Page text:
Osama bin Laden banned al-Qaeda from trying to assassinate Joe Biden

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The former al-Qaeda chief wanted to see then-President Barack Obama ousted over the prospect of having Biden as head of the United States, he explained in a 2010 letter.

Bin Laden thought Biden would cause crisis as American leader

Osama bin Laden banned any assassination attempt against Joe Biden when he was Barack Obama’s vice president.

Former al-Qaeda leader Bin Laden, the instigator of the 9/11 attacks, pushed for a plot against Obama in part because he felt Biden would be less competent to replace him.

He reportedly wrote to an aide in 2010: “Biden is absolutely unprepared for this post, which will lead the United States into crisis.

The letter to Atiyah Abd al-Rahman was found among other documents in the Pakistani compound where he was killed by American soldiers in 2011.

While it was first brought to light in 2012, it is now being singled out by opponents of Biden for his handling of the Afghan crisis.








Biden has been criticized for his handling of the withdrawal of US troops from Afghanistan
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Picture:

Chris Kleponis / UPI / REX / Shutterstock)




The withdrawal of Western forces allowed the Taliban to gain the upper hand and they were able to overthrow Kabul faster than expected last Sunday.

Bin Laden said in the letter: “’Obama is the leader of infidelity and killing him automatically will ensure that Biden will assume the presidency for the remainder of the term, as is the norm there.

The terrorist also wanted a hit on former CIA director David Patraeus.



He wrote: “As for Patraeus, he is the man of the hour in this last year of war and killing him would change the path of war.

The purpose of the 48-page letter was generally to push for attacks directly against the United States and not in other Muslim countries.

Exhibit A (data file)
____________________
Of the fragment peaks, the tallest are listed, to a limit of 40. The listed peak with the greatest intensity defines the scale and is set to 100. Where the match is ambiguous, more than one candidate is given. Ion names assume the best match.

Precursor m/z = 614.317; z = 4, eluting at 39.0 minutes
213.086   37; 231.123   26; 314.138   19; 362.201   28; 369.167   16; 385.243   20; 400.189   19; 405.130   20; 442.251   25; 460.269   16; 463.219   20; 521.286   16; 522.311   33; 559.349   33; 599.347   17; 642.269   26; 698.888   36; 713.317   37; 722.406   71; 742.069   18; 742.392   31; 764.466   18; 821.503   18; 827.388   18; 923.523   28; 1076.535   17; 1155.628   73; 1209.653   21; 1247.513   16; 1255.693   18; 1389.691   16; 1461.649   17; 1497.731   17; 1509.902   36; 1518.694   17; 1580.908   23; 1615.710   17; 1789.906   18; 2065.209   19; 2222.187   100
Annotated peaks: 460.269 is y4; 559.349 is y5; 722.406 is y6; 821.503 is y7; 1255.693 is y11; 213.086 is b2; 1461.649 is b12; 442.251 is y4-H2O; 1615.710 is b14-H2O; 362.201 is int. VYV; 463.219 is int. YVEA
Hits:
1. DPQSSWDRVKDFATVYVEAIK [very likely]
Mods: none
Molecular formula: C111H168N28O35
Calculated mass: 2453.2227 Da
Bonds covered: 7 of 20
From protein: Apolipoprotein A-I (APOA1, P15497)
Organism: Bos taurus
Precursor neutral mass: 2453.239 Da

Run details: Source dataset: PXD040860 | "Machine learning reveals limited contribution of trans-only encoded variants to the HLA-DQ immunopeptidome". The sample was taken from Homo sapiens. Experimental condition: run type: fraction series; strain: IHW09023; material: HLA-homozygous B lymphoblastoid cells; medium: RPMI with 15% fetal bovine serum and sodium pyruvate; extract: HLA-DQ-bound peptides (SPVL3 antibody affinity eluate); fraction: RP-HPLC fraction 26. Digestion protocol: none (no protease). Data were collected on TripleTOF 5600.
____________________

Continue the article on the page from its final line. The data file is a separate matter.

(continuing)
He points out on page 36 the need for two squadrons in Afghanistan and Pakistan that would focus on attacking Obama and Petraeus if they visited either country.

The Taliban leadership took a conciliatory stance when speaking to the media about how they would seek to control the country and impose their doctrine.

They said their goal was not to get revenge on opponents, but at the same time there were disturbing reports of people already cracked down.



Concerns have also been expressed that the Taliban are willing to allow Al Qaeda a safe haven in Afghanistan where it can plan future attacks.

Biden argued that after 20 years in Afghanistan it was necessary for US troops to leave because they could not be expected to stay there forever.

But his handling of the troop withdrawal and the speed at which the Taliban were able to take control of Kabul has been strongly criticized by Democrats and Republicans in the United States.








Taliban have made rapid progress since withdrawal of Western troops from Afghanistan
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Picture:

STRINGER / EPA-EFE / REX / Shutterstock)




The desperate scenes at Kabul airport led to a comparison being made with the fall of Saigon at the end of the Vietnam War in the mid-1970s.

US political expert Thomas Fift, of University College London, said the reputation of the United States had been affected by the images being shown around the world.



He told The Sun: “It’s very embarrassing for the administration and I think it will seriously damage the White House’s reputation for foreign policy, especially at a time when Biden said America was back.

“Afghanistan will be the defining foreign policy problem for Joe Biden, if not the defining problem overall.”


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